âLetâs get our priorities straight!â seems to be the message of this morningâs readings from Scripture. With the liturgical year coming to a close, the church turns its attention to the âEnd Times,â thus framing the Christian year with apocalyptic images. The challenge to Christians is how to incorporate the sense of urgency contained in these passages into our modern spirituality.
In the readings from Malachi and Luke, the message of â the great and terrible day of the Lordâ is clearly spelled out. It is depicted as a time of destruction. In Malachi, the wicked will be burned as stubble in the field. In Luke, we are given an image of tremendous upheaval: ânation will rise against nation, and kingdom against kingdom; there will be great earthquakes, and in various places famines and plagues; and there will be dreadful portents and signs from heaven.â
It sounds pretty modern, yet the sad thing is that it has sounded so to every age that has heard these words. For those who decided that their age was the last age, and went up to mountain tops to greet the Lord, having given up homes and property and even their own families, disappointment has always been their reward. The world never ends when we think it will!
Concluding that these words are not a clue to the process of history, especially the end of the world, many readers have tended to disregard them altogether. Scriptural threats against sinners that never pan out begin to sound like the old story of the little boy who cried wolf too many times; people stop listeningâ¦.
What might be a way to enrich our spirituality with the kind of readings from Scripture we have been given today? St. Paul gives a helpful insight in his second letter to the Thessalonians. If you read both of Paulâs letters to the Thessalonians you learn that todayâs passage is part of a bigger picture in which Paul also wrote compellingly about the Second Coming of Christ and the final judgment of the world.
In his first letter to the Thessalonians, Paul wrote: âI donât need to write you about the time or date when all this will happen. You surely know that the Lordâs return will be as a thief coming at night. People will think they are safe and secure. But destruction will suddenly strike them like the pains of a woman about to give birth. And they wonât escape.â(1Thessalonians 5:1-3). Apparently people reacted to this message thinking the imminence of the Lordâs return excused them from doing any work at all. They became, as Paul describes them in todayâs passage : âmere busybodies; not doing any work.â It was obviously a misunderstanding of Paulâs way of thinking. Rather than do nothing and sit around waiting for the final judgement, Paul offers the example of his own life and ministry.
Paul himself worked hard for the spread of the Gospel and established many churches, supporting himself as he went about teaching and preaching. Every convert was a challenge to the status quo. It appears that the best way to prepare for upheaval and judgment is to hurry the process along. Building up the kingdom of God challenged the dominance of the earthly kingdoms. Paul was agitating for a renewed vision of humanity, âa way of inviting you to share in the glory of our Lord Jesus Christâ (2 Thessalonians 2:14). Central to the glory of Jesus Christ is that it does not share in the glory of any earthly kingdom, and to claim Jesus as Lord questioned the lordship of the earthly emperor. Paul seems to be working to equip the people of his generation to stand over against the arrogant claims of earthly rulers, to claim citizenship in a larger, all- encompassing realm of Godâs love.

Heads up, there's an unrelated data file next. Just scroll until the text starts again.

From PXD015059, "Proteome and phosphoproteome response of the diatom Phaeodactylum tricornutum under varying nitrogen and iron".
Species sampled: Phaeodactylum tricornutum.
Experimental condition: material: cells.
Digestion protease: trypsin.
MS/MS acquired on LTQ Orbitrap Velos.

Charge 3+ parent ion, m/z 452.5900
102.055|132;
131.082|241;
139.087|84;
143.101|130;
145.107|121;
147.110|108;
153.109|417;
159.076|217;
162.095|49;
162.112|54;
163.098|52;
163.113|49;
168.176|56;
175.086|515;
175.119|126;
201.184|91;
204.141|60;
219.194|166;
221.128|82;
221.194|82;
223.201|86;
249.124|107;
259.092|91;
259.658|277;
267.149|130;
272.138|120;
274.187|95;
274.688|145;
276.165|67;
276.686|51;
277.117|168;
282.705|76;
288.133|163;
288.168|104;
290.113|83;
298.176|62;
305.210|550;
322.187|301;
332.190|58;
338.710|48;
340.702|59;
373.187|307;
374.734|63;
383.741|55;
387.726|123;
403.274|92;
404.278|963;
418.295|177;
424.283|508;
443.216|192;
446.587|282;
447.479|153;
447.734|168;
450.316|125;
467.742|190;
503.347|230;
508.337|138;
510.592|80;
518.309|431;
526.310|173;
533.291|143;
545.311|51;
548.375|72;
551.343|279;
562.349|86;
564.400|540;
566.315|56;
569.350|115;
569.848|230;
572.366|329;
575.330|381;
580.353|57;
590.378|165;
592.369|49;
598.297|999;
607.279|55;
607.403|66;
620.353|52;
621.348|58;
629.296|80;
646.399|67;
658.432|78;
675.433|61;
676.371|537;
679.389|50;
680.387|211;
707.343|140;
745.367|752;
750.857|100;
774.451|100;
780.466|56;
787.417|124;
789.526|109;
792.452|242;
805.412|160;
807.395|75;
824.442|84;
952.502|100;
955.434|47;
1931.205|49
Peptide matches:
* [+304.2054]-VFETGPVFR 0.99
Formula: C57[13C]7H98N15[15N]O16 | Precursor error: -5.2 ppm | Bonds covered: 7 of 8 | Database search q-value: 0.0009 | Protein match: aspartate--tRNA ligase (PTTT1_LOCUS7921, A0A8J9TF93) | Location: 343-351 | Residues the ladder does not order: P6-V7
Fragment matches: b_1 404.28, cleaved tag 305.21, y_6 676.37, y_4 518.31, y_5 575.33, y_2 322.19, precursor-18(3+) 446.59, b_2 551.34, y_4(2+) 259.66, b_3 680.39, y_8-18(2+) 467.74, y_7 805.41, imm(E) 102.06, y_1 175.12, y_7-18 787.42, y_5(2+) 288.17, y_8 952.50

To be different in the world, Paul taught, means that we must cultivate what is truly important. Paul stresses not giving up on normal life even when one is not sure about the future. It is this very sense of being uncertain that can help us figure out what is most important, and gives us a sense of urgency that informs the way we sort out our true and deep spiritual needs.
What is unnecessary or trivial? What is essential or important? Christian spirituality, it has been said, is about prioritizing our loves. Love of God, love of neighbor and self, love of our enemies. The demands of love require our attention, especially when many others, people and institutions, clamor for our attention and allegiance.
None of this is easy. Christians have been lulled into complacency in modern times just as they were in the first century. Like a wolf in sheepâs clothing, Germanyâs Third Reich, for instance, built on the churchâs basic teaching of obedience. Many of the people of Germany in that era stopped being able to discern the difference between Good and Evil. Paul warned against this spiritual lassitude as a response to trying times. âBrothers and sisters, do not weary of doing what is right.â
We live in very distressing times. The Scripture for today reminds us to attend to the important things of life, remembering the demands of justice and the invitation of a radical Love. None of this is to say that we cannot take care of ourselves, too. We must take time to rest, to pray (for these things are also ârightâ), in order to keep our hearts soft and alive to the God-presence. In this way we can live without anxiety but with confidence, trusting that our words and actions will be the necessary ones for todayâs strife-torn world.